Funds Left to Be Raised
$5 million still remains to be raised for a 3,400-square-foot Learning Center and “Tower of Voices” — a 93-foot-tall tower that will include 40 wind chimes in remembrance of each of the victims.
The memorial’s design, with its grey neutral tones of granite, slate and concrete, aims to blend in with the surrounding countryside of sugar maples and white oaks. The effort is also about remembering all 40 victims, in collective unison. Gordon Felt, whose 41-year-old brother Ed perished on Flight 93, sums it up: “My brother was like all the 40 … a very unique guy, a wonderful family man,” says Felt.
The memorial is also about reclaiming and rebuilding, as symbolized by reforestation and pond rehabilitation of land that had been polluted by years of mining.
Last September, the first phase of the memorial design was realized: An open walkway leads visitors to a wall, with a series of white marble tablets upon which the names of the 33 passengers and 7 flight crew members are engraved. The wall is directly aligned with United 93’s flight path. To the left of the wall, beyond a wooden gate, is the crash site itself, now capped with a 17-ton boulder. The area, the final resting place for the passengers and crew, is reserved for family.
- Photography by Lisa Singh
The overall site is simple; the emotion it conjures tangible. Visitors glide their hands along the wall’s letters. Others speak with an “ambassador,” one of more than 50 local residents who volunteer in 2-hour shifts, throughout the week, to walk visitors through United 93’s events.
Flight 93 Families
There was a time when Lori Guadagno, who lost her 38-year-old brother Richard on Flight 93, didn’t want to talk.
“The first year I came here was so traumatic,” said Guadagno, speaking Saturday at a dedication ceremony for the upcoming visitor center. “I didn’t want to share my experience with anyone.”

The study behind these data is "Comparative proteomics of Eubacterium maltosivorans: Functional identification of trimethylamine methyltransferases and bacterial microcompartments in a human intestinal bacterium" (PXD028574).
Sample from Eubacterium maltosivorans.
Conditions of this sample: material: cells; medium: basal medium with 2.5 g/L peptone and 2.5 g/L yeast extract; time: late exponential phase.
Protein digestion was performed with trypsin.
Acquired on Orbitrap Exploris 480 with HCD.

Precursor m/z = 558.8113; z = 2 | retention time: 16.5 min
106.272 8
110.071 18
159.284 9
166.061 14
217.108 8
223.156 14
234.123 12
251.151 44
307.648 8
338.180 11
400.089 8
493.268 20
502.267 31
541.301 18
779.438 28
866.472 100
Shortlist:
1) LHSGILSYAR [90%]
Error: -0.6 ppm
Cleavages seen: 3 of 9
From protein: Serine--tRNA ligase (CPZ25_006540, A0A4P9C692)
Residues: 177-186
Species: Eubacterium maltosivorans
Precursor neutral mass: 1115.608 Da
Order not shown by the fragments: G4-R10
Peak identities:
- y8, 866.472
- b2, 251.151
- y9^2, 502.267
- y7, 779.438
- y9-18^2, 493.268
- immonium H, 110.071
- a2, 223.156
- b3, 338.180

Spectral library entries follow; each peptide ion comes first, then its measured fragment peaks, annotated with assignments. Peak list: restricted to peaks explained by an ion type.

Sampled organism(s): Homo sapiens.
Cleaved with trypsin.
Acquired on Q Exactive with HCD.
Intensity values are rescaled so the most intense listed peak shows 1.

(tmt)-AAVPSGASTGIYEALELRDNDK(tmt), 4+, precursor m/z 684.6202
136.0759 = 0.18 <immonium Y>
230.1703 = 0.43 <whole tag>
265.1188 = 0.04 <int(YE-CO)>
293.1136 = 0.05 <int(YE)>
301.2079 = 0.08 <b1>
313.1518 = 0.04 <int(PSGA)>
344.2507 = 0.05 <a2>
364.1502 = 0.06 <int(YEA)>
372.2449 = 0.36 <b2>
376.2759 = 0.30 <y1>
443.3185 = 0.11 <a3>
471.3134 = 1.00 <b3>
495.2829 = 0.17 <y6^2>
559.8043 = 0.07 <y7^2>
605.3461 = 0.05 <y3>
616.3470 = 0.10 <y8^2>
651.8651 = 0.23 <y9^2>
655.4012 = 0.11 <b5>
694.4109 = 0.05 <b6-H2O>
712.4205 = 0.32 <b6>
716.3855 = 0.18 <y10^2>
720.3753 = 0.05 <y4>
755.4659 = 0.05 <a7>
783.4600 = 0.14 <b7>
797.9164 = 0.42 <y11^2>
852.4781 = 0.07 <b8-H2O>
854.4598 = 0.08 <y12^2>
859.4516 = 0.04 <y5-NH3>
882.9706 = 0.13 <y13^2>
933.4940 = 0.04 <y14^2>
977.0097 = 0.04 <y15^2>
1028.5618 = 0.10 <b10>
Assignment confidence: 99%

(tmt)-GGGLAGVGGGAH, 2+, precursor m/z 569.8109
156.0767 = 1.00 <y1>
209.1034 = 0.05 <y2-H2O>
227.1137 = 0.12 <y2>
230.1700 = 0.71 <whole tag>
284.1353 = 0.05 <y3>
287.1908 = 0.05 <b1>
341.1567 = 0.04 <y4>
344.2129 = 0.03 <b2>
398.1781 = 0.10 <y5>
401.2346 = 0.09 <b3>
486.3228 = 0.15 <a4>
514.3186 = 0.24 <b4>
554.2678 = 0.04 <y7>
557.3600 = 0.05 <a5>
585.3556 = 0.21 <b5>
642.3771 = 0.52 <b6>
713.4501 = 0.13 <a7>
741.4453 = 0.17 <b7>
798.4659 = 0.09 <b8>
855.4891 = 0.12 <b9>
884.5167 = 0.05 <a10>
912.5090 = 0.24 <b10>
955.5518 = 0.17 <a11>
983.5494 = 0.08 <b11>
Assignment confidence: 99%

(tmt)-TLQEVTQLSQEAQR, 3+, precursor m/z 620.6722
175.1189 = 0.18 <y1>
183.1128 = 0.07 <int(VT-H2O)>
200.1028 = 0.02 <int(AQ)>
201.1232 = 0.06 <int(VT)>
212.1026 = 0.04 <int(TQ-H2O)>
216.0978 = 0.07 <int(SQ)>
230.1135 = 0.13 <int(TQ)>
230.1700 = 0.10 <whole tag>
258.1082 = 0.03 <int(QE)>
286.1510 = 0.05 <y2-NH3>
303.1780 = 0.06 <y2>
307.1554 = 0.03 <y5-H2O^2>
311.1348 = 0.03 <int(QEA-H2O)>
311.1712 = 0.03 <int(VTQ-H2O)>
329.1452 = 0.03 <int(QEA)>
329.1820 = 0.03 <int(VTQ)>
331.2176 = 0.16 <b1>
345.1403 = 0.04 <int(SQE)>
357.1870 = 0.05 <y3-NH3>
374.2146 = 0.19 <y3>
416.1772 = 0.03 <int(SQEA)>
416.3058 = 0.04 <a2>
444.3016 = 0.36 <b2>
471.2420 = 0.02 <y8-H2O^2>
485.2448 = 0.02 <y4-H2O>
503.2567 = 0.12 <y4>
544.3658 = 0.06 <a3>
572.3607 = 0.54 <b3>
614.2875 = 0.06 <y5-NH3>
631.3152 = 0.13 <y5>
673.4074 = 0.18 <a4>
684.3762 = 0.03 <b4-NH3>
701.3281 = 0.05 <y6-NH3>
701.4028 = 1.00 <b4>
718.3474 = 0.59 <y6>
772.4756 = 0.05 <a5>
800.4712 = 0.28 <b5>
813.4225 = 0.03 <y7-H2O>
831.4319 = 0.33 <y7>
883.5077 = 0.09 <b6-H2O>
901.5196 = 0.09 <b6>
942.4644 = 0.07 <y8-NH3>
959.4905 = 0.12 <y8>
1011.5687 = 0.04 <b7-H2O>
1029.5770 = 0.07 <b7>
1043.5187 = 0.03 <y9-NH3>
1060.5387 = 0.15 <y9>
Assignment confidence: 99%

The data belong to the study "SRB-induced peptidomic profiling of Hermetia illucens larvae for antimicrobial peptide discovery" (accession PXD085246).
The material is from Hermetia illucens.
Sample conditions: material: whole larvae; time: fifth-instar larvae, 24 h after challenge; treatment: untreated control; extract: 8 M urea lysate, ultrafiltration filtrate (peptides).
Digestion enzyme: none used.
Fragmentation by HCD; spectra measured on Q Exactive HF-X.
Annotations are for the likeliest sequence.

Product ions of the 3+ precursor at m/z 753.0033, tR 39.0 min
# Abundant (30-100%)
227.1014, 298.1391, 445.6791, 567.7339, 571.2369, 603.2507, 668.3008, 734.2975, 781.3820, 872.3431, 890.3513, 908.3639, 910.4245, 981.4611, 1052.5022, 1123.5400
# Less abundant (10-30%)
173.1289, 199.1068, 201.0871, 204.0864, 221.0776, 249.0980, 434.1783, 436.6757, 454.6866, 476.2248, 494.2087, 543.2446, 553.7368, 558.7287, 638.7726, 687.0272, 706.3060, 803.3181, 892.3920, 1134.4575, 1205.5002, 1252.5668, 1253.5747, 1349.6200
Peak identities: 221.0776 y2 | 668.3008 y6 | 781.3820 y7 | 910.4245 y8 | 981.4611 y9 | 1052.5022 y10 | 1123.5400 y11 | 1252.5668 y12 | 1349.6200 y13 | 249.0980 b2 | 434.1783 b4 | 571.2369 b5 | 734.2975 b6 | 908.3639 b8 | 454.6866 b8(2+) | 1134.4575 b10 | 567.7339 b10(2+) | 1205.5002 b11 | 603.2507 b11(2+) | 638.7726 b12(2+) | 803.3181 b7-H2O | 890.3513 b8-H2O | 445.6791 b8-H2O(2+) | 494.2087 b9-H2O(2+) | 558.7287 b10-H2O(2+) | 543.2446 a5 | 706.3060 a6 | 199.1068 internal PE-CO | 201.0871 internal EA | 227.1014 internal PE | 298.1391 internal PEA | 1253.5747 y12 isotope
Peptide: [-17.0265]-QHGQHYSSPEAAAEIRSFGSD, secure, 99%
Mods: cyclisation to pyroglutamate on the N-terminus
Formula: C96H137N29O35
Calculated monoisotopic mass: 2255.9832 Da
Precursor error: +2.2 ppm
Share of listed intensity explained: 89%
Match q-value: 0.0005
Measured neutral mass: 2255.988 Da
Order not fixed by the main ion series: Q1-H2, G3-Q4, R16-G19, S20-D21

With time Guadagno has come to see the memorial site as a place that can “resonate with future generations,” and offer a “wonderful teaching moment” — to appreciate the present and, in her case, to establish a nonprofit to provide art to terminally ill children.
That sense of collective ownership is palpable. “A huge part of my heart is here,” says Guadagno, who calls NPS “part of my extended family.” This includes NPS rangers such as Adam Shaffer who works at the memorial site, and whose father was the Shanksville area’s fire chief when the attacks of Sept. 11 occurred.
As Guadagno spoke Saturday underneath a makeshift tent, which sheltered the small audience from the day’s thunderstorms, a victim’s family member, Patrick White, sat listening. White lost his younger cousin, Louis Nacke on Flight 93, and now serves as current president of Families of Flight 93.
“When you’re president,” he said, “there’s this umbrella [of uncertainty] you carry … and what I heard today was …”
White grew silent, overcome with emotion. “I’m not going to need that umbrella long-term,” said White, after a moment’s silence, “because there’s sunshine ahead of us — with the dedication of this memorial.”
See pictures of the New York City, Pentagon and Shanksville memorials.
Get a behind-the-scenes look at the opening of NYC’s extraordinary tribute to 9/11 victims.